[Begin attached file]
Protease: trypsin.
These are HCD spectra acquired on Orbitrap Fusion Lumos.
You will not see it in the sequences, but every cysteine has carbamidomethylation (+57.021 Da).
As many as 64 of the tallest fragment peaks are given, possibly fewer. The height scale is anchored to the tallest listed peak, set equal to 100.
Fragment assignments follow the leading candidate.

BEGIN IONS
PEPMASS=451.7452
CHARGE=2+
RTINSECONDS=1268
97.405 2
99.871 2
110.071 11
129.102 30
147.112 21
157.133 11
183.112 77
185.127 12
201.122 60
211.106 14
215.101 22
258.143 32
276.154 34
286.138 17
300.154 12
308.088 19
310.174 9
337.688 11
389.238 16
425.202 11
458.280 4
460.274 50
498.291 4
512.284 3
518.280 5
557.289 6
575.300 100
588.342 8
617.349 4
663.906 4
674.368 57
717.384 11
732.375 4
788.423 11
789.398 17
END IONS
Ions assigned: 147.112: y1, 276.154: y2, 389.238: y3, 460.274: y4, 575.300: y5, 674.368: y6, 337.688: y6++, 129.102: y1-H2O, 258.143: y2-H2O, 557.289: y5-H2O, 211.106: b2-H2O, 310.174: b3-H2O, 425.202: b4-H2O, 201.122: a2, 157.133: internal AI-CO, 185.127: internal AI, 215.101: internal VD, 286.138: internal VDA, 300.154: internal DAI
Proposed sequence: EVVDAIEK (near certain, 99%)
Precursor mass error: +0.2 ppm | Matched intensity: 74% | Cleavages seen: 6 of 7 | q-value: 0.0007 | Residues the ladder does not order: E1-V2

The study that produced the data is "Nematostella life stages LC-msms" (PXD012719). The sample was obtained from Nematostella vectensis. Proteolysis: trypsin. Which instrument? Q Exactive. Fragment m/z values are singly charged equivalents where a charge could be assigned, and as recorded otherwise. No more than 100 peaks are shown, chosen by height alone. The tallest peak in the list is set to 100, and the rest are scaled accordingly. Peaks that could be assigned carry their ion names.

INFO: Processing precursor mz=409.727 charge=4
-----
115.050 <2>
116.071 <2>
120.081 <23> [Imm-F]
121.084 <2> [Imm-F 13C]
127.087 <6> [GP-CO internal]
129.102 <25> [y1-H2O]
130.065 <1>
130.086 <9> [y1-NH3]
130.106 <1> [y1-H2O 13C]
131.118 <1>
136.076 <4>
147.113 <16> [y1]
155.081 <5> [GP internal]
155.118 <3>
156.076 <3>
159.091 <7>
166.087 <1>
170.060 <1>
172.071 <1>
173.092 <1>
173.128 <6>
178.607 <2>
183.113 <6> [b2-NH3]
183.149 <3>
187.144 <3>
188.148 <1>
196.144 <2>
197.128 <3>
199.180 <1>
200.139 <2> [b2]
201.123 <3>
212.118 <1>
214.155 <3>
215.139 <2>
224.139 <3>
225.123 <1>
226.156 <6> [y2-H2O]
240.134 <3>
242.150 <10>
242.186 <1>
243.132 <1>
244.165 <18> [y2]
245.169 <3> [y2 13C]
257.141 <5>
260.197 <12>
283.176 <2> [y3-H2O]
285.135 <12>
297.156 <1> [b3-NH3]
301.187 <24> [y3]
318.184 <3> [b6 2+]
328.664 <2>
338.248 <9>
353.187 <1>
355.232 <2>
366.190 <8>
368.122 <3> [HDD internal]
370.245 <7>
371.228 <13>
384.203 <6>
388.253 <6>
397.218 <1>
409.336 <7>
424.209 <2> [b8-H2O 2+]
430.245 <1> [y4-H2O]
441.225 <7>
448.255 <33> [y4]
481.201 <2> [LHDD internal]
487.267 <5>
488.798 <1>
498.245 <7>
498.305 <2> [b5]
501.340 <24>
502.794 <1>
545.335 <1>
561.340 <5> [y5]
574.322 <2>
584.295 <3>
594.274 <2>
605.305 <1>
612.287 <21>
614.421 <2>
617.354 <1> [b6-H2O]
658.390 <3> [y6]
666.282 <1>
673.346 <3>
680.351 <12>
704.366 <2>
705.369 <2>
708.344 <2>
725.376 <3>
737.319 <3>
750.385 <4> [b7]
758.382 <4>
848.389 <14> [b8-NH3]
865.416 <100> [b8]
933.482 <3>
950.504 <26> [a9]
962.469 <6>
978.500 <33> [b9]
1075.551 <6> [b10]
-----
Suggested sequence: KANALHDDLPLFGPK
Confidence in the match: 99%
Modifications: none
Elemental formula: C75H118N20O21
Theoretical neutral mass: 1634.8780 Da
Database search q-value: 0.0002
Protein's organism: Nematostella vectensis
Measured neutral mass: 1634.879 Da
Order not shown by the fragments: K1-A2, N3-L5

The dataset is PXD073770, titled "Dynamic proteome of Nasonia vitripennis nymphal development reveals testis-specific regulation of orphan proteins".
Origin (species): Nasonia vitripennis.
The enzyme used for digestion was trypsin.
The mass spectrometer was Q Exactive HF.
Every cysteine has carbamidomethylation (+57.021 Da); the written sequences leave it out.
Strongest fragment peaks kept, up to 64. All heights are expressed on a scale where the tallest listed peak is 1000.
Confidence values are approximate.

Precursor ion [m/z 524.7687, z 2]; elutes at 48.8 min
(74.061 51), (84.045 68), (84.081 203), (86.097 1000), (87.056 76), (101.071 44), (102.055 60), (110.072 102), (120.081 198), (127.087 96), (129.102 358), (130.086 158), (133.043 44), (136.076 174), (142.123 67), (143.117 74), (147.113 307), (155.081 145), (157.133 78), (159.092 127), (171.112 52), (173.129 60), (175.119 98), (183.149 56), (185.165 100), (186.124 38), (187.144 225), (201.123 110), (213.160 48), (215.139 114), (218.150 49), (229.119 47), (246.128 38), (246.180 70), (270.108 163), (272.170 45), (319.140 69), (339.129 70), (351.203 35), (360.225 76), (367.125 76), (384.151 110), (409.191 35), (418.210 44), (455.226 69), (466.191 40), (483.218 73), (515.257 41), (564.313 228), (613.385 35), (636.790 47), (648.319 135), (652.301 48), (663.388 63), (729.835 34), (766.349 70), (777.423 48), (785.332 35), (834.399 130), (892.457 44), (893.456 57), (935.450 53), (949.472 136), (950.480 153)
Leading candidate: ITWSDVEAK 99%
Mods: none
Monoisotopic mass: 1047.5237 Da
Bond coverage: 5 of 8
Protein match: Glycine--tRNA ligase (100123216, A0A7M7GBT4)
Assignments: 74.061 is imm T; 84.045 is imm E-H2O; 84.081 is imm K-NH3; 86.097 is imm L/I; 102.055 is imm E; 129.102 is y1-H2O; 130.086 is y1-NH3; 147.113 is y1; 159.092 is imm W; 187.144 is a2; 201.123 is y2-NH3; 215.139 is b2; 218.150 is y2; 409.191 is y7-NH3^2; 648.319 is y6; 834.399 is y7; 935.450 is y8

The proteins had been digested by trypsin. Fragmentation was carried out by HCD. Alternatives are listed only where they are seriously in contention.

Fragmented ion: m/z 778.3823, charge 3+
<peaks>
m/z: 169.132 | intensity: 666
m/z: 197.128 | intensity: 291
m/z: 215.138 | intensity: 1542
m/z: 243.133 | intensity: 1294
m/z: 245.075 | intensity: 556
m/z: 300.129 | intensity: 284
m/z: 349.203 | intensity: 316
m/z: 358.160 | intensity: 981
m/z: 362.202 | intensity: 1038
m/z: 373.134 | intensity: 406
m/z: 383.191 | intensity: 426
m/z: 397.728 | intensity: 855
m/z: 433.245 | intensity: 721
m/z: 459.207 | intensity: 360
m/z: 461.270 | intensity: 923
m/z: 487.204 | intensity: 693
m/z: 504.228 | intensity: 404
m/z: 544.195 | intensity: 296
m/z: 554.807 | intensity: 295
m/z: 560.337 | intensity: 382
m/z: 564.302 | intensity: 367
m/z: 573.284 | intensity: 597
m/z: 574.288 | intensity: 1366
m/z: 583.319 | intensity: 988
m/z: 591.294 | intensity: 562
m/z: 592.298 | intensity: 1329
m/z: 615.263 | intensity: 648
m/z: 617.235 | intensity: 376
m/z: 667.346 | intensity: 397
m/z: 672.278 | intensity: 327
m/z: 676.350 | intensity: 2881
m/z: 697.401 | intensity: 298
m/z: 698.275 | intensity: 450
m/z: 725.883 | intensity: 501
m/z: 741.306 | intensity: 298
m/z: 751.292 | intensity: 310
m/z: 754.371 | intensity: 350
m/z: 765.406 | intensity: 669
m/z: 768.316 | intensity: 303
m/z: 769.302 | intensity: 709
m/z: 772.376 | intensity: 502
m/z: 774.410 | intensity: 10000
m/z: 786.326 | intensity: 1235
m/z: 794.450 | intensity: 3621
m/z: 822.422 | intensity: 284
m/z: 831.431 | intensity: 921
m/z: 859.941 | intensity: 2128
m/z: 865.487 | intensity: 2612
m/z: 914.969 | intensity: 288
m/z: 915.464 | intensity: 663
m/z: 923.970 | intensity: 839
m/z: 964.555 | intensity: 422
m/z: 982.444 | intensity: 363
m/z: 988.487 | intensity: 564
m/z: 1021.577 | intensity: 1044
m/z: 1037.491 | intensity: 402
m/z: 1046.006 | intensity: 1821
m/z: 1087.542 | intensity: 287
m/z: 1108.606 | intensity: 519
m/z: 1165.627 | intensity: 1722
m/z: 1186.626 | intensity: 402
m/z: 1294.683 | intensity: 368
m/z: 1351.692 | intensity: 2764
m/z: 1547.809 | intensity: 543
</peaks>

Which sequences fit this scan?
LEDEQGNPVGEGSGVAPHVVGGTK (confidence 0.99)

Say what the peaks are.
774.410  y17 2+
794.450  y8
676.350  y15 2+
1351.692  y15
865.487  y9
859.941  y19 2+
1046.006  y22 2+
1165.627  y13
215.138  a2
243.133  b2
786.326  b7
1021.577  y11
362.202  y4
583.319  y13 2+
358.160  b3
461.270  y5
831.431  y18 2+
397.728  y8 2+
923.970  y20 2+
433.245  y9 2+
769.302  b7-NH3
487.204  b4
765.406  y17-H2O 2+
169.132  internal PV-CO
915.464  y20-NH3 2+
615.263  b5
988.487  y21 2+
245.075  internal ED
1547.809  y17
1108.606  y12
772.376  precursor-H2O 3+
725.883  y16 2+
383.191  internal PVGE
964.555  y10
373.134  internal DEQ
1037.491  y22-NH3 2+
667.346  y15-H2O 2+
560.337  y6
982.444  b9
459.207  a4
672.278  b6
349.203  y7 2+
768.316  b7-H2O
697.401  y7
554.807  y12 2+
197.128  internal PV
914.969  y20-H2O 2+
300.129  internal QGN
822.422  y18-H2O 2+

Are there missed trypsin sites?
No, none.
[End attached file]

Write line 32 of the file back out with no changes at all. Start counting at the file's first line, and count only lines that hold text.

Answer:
498.291 4